GCC states need to change procurement systems, approach on investments to improve project awards

Dubai set a March tender deadline for the 300-meter-long, 22-meter-wide signature Infinity Bridge, which is part of the larger Shindagha Corridor scheme that runs through Bur Dubai and Deira. (Courtesy Roads & Transport Authority)
Updated 19 February 2018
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GCC states need to change procurement systems, approach on investments to improve project awards

DUBAI: Countries in the six-member Gulf Cooperation Council (GCC) should overhaul procurement systems and processes and take a different approach on capital investments to improve the region’s environment regarding project awards.
“Dubai has proven that it can be done successfully, and provides a model for how this can be implemented. The other GCC states must now rise to the challenge,” regional projects tracker MEED Projects said in one of its report on Monday.
The industry monitor noted that just $108 billion worth of projects were signed in the GCC last year, $10 billion less than in 2016, and hopes that rising oil prices and more public spending would translate into higher project expenditures were quashed when major pipelined projects failed to take off.
“There was no better illustration of the variability of the projects market between geographies and sectors than in Dubai’s performance last year. The emirate was the saving grace of the UAE market, and saw almost as much work awarded ($29 billion) as the next four largest regional markets combined,” MEED Projects said.
Overall, the UAE awarded $43.5 billion worth of contracts last year, higher than 2016 and 2015.
“Dubai’s performance for the year highlighted how markets can prosper regardless of the crude price. The GCC projects market does not have to be inextricably linked to oil, but what 2017 has shown is that untangling it from crude is proving to be more complex than anticipated,” MEED Projects added.
Nakheel this week signed a 4.2-billion dirham contract for the construction of Deira Mall, seen to be UAE’s largest in terms of leasable space, with United Engineering Construction. Groundbreaking would start by March and the project was expected to be completed in 2021.
Dubai also set a March tender deadline for the 300-meter-long, 22-meter-wide signature Infinity Bridge. The crossing will be built near to the mouth of the Creek and is part of the larger Shindagha Corridor scheme that runs through Bur Dubai and Deira.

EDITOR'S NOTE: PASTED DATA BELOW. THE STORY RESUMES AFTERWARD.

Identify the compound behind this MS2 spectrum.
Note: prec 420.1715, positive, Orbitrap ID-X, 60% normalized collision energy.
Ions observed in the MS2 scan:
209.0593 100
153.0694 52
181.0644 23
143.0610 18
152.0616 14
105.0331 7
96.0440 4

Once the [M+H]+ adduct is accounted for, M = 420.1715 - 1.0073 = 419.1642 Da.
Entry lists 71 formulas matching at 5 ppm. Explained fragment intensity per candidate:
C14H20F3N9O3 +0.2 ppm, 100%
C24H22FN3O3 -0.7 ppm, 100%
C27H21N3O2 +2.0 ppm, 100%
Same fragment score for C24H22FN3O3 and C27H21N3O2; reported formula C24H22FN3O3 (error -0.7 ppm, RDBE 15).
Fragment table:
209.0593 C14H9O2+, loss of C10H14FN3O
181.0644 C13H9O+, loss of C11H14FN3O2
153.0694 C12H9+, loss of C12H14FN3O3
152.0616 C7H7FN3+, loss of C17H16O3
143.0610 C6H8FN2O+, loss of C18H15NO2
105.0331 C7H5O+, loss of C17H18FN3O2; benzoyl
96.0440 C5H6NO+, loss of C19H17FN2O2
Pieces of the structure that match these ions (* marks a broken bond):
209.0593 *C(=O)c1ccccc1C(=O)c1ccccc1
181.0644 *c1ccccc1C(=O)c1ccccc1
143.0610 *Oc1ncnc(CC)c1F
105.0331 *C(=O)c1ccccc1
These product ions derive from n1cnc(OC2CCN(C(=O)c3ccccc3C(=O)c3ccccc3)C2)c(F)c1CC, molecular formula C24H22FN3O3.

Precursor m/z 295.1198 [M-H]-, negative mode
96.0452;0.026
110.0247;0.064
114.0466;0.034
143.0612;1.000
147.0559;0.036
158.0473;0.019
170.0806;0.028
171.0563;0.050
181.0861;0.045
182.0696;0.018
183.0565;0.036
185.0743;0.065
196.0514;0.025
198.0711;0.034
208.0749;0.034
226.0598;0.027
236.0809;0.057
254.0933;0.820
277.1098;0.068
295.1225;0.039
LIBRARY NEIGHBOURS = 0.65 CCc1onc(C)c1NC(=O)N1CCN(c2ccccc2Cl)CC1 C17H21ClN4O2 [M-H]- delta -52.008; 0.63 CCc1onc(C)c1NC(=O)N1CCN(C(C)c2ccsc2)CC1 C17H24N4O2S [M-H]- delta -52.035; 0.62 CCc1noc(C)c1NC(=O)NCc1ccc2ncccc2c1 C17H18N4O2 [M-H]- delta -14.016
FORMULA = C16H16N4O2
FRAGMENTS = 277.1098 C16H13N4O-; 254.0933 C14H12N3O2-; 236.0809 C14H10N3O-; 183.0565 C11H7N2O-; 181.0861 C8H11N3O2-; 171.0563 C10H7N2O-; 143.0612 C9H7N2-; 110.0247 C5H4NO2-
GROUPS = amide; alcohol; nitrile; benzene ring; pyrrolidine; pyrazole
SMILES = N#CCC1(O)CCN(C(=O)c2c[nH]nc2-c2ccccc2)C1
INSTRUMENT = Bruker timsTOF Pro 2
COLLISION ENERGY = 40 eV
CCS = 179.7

Shell, Exxon not to seek compensation for end of Dutch gas field production

Updated 25 June 2018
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Shell, Exxon not to seek compensation for end of Dutch gas field production

AMSTERDAM: Energy companies Royal Dutch Shell and Exxon Mobil will not submit a claim for missed revenue due to the Dutch government's decision to halt gas production at the Groningen field by 2030, the Dutch ministry of Economic Affairs said on Monday.
"A lot of gas will be left in the ground," Economy minister Eric Wiebes said at the presentation of his deal with the oil majors responsible for extracting Groningen gas.
"That gas is the property of the oil companies, but they will not submit a claim and the government is not required to compensate them."
The Dutch government in March said it would end gas production at the Groningen field by the end of the next decade, in an effort to stop a string of relatively small, but damaging earthquakes caused by gas extraction.
This will leave around 450 billion cubic meters (bcm) of gas in the ground, Wiebes said, with an estimated value of approximately €70 billion ($81.5 billion).
The decision to halt Groningen production forced the government to broker a new deal with Shell and Exxon Mobil, whose 50-50 joint venture NAM is responsible for the field.
NAM will be required to pump as much gas as the government says is needed in the coming years. In return, it will see its share of the revenue from Groningen rise from 10 to 27 percent, Wiebes said, starting this year.
As part of the deal, NAM will also contribute a total of €500 million to strengthen the economy in the Groningen region.